Business First May-June 2017 Business First May 2017 - Page 22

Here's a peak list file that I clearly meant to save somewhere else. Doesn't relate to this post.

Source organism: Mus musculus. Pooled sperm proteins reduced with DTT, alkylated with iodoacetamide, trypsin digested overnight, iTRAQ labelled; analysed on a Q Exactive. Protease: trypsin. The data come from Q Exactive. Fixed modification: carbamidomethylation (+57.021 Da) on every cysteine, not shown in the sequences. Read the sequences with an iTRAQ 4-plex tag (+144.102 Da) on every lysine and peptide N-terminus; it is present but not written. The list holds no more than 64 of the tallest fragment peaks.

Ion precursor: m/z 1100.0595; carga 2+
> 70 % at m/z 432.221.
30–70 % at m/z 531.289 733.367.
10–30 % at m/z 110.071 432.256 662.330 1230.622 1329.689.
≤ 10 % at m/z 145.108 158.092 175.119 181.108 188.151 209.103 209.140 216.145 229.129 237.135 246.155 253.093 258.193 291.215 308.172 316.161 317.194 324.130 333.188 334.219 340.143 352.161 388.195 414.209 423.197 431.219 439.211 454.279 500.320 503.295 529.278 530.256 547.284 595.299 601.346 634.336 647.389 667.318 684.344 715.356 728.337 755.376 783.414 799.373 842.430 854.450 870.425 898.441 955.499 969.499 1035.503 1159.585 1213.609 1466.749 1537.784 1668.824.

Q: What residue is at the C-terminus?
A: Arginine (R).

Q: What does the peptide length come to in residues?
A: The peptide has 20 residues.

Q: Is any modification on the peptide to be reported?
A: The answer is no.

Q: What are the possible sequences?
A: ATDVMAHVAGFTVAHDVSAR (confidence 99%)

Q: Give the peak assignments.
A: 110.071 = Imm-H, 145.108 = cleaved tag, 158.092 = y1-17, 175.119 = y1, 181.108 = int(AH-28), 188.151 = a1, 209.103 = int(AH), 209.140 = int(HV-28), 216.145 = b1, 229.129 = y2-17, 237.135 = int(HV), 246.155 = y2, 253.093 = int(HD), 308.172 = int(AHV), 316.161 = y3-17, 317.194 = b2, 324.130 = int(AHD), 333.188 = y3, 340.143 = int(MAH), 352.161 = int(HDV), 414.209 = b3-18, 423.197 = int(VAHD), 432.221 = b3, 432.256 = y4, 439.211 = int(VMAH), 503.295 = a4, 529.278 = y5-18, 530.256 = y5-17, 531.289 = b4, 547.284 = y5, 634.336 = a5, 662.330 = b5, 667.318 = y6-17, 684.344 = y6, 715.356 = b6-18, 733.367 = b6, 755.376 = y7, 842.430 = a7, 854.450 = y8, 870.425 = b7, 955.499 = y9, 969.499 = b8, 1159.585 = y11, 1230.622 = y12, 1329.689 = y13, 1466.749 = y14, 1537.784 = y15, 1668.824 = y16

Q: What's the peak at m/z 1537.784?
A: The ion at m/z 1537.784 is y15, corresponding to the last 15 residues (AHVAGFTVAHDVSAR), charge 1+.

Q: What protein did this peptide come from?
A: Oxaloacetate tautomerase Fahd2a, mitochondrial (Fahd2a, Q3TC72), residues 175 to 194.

THOUGHT LEADERSHIP Staring down the BULL k, here I go again, the research is still clear, as in the movie A Few Good Men, crystal clear so why are we not making more progress. According to McKinsey, companies across all sectors with the most women on their boards of directors significantly and consistently outperform those with no female representation – by 41 per cent in terms of return on equity and by 56 per cent in terms of operating results. Likewise, in the Fortune 500, Catalyst studies reveal companies in the highest percentile of women on their boards outperformed those in the lowest percentile by 53 per cent higher return on equity, 42 per centhigher return on sales, and 66 per cent higher return on invested capital. Furthermore, a recent Danish study found that companies with good numbers of women on the board outperformed those with no women by 17 per cent higher return on sales and 54 per cent higher return on invested capital. A young girl stares down the famous Wall Street charging bull on International Women's Day. It's intended to highlight the gender disparity of senior level roles at US financial firms; 85 per cent of financial advisors on Wall Street are men. The sculpture installed temporarily in New York to champion gender diversity is so popular that thousands have signed a petition demanding it remain permanently. Called "Fearless Girl" and created by American artist Kristen Visbal, the bronze girl stands with hands on hips and chin jutting out, challenging the famous "Charging Bull" statue that is a symbol of Wall Street. Unfortunately on this side of the pond the resignation of Charlotte Hogg from the Bank of England (BoE)will leave it with no female deputy governors and, come the summer, only one woman on its three main policymaking committees. The BoE styles itself as “reflecting the diversity of the United Kingdom” and has improved its gender and ethnic minority employment record at junior levels in recent years. Among its most senior policymaking staff, however, it has slipped back. Having also failed to hit a key gender diversity target Mark Carney introduced when he became governor four years ago — 50 per cent for women at management level and 35 per cent of senior managers by 2017 — the loss of its Roseann Kelly, Chief Executive of Women in Business, discusses the proven advantages of adding more women to your board O 20 www.businessfirstonline.co.uk most senior female official will add to the sense of an organisation still in need of modernisation. When she leaves there will be no women on the 11­member Financial Policy Committee, which seeks to ensure financial stability; one woman on the 12­member Prudential Regulation Committee, which regulates banks; and after Kristin Forbes’ departure in June, no women on the nine­member Monetary Policy Committee, which sets interest rates. Following the recent Women in Business Inaugural Female Entrepreneurs Conference, where 240 business women, discussed business challenges and successes, talked finance and social media, networked and supported each other in order start and to grow their business I was delighted to see a comment on a recent Facebook post. The post featured Mark Zuckerberg’s recent talk to students at North Carolina A&T and his response to a question on the lack of diversity in the tech world. “Frankly, I think that’s our problem to figure out,” he replied. A woman responded on Facebook, “I think we should just have our own companies and stop asking to be a part of their world”. What do you think, should we all, women and men alike just walk away from the BULL? I don’t think we should be leaving it to the next generation; let’s start now to create a new economy. QUOTABLEQUOTE A recent Danish study found that companies with good numbers of women on the board outperformed those with no women by 17 per cent higher return on sales and 54 per cent higher return on invested capital.